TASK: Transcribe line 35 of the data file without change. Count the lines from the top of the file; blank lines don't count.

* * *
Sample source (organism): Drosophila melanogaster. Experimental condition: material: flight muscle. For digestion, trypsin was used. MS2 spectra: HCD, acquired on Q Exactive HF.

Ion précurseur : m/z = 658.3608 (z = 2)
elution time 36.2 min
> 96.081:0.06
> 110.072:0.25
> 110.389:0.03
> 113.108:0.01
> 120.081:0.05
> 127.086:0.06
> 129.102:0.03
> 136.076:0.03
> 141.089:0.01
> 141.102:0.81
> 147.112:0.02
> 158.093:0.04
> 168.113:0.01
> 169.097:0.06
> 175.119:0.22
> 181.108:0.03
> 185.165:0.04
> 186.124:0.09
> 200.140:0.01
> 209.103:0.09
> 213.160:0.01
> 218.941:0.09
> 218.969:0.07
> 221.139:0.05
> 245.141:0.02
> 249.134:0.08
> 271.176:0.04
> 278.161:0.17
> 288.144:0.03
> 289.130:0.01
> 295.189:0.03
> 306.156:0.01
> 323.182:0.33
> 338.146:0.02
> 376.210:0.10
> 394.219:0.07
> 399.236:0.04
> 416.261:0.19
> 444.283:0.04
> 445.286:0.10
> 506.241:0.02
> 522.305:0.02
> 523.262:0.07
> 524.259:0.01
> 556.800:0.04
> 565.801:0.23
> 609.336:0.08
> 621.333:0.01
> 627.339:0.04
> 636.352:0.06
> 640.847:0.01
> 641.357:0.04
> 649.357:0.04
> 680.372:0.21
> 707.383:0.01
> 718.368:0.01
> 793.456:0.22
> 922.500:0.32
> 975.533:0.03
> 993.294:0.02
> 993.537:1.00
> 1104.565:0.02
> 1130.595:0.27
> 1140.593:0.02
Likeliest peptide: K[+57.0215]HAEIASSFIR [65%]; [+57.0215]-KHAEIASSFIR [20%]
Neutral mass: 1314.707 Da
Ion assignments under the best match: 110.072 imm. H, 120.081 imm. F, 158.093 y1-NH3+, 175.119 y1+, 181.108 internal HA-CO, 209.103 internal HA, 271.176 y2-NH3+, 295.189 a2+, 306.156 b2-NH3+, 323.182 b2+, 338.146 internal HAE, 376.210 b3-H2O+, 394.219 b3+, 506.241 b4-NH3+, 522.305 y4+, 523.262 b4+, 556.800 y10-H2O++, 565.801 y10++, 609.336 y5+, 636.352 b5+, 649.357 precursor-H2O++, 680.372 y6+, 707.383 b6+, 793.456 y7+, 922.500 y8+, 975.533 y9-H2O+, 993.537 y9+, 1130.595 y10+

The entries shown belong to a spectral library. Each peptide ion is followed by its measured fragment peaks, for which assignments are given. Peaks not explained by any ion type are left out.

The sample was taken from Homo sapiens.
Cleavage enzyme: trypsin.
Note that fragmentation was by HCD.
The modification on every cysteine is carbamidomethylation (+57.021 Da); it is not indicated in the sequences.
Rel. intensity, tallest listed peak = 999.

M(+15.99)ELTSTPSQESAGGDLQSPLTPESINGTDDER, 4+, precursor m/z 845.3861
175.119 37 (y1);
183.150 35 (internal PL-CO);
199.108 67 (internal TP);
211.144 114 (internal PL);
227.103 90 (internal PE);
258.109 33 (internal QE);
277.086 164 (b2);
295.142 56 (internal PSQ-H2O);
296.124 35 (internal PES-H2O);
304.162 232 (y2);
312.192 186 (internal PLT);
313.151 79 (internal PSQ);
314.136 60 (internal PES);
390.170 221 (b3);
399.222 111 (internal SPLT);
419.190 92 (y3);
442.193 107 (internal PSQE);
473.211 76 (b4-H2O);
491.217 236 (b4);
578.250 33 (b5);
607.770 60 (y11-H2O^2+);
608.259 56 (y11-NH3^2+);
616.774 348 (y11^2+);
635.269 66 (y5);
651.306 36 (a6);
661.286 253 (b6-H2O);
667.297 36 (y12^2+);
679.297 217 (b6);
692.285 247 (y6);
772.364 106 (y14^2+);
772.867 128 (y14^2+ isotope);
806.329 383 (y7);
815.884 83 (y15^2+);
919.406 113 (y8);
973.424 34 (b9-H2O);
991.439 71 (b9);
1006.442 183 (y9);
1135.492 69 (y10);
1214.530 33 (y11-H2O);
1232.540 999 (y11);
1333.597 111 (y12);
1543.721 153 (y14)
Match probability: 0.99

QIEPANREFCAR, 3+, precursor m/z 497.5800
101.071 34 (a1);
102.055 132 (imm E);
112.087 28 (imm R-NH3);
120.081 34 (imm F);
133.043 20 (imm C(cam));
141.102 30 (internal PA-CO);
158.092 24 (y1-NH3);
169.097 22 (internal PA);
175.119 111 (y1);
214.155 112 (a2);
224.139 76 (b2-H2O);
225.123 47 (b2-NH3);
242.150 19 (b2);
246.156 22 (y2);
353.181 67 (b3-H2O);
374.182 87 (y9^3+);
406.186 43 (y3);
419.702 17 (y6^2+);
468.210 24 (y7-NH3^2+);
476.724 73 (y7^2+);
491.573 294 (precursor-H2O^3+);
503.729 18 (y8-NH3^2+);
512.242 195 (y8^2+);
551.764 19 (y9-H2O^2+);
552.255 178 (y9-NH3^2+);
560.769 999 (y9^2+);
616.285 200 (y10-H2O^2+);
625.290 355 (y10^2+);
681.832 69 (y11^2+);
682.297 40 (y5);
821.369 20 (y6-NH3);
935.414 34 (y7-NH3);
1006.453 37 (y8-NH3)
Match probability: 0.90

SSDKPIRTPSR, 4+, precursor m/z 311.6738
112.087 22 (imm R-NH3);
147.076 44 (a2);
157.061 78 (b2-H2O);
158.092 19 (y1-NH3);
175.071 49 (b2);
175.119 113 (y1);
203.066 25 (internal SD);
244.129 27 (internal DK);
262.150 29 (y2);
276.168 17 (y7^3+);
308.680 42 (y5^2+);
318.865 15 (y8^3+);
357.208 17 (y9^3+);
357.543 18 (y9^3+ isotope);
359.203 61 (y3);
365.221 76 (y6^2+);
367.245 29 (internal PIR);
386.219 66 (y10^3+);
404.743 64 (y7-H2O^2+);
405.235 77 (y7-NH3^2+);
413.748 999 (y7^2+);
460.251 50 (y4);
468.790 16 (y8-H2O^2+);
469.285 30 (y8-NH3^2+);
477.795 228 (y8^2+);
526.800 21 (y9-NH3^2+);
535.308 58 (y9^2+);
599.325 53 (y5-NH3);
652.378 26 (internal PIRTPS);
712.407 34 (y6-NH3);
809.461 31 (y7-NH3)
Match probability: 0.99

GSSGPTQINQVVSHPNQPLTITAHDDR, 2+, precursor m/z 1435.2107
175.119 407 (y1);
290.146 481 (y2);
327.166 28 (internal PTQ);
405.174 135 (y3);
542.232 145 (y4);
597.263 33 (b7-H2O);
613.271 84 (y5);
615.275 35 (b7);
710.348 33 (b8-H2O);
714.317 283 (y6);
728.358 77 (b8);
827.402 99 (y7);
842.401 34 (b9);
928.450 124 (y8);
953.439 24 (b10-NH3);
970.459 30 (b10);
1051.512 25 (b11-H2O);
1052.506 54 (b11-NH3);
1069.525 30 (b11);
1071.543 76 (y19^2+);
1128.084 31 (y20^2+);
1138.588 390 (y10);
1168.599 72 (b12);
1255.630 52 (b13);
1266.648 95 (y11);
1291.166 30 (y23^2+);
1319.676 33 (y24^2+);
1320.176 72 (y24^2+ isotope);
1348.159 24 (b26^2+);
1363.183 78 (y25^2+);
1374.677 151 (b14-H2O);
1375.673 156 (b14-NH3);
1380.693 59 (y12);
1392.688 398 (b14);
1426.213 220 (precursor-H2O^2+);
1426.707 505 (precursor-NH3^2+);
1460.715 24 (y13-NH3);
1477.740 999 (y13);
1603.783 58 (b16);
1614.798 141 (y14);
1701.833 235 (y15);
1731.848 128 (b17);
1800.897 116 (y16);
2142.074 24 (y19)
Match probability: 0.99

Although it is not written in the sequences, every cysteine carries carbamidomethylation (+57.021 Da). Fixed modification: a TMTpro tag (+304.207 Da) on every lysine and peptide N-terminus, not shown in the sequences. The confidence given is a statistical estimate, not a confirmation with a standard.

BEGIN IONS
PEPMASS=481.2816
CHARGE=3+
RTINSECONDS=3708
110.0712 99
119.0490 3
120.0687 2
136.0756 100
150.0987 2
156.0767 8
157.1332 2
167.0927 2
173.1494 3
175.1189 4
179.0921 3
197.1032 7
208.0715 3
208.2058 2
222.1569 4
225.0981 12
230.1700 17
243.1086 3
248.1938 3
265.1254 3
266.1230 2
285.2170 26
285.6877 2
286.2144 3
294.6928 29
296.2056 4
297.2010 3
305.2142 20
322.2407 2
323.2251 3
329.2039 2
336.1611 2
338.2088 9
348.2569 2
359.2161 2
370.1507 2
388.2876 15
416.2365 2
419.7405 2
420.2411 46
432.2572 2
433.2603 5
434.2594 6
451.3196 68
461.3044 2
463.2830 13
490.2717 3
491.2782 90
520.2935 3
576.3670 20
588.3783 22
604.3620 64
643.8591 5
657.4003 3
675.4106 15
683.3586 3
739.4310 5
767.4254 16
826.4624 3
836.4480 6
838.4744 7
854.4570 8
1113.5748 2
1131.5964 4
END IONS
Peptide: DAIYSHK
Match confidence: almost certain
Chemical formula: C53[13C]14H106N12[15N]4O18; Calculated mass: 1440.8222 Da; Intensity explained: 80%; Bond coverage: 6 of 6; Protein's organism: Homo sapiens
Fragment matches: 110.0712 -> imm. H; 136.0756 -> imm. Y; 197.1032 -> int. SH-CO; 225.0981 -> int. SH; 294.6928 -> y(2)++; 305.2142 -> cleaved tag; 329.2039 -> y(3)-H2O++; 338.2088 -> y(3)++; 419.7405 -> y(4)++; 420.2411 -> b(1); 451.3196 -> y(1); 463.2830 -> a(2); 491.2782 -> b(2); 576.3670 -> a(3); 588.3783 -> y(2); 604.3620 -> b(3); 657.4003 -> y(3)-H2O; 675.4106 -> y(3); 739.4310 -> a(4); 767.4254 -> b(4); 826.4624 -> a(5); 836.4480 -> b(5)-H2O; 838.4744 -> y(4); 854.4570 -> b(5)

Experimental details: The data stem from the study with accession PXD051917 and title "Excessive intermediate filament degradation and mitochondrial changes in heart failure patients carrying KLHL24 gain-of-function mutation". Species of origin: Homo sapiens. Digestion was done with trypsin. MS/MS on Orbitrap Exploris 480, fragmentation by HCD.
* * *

> 306.156:0.01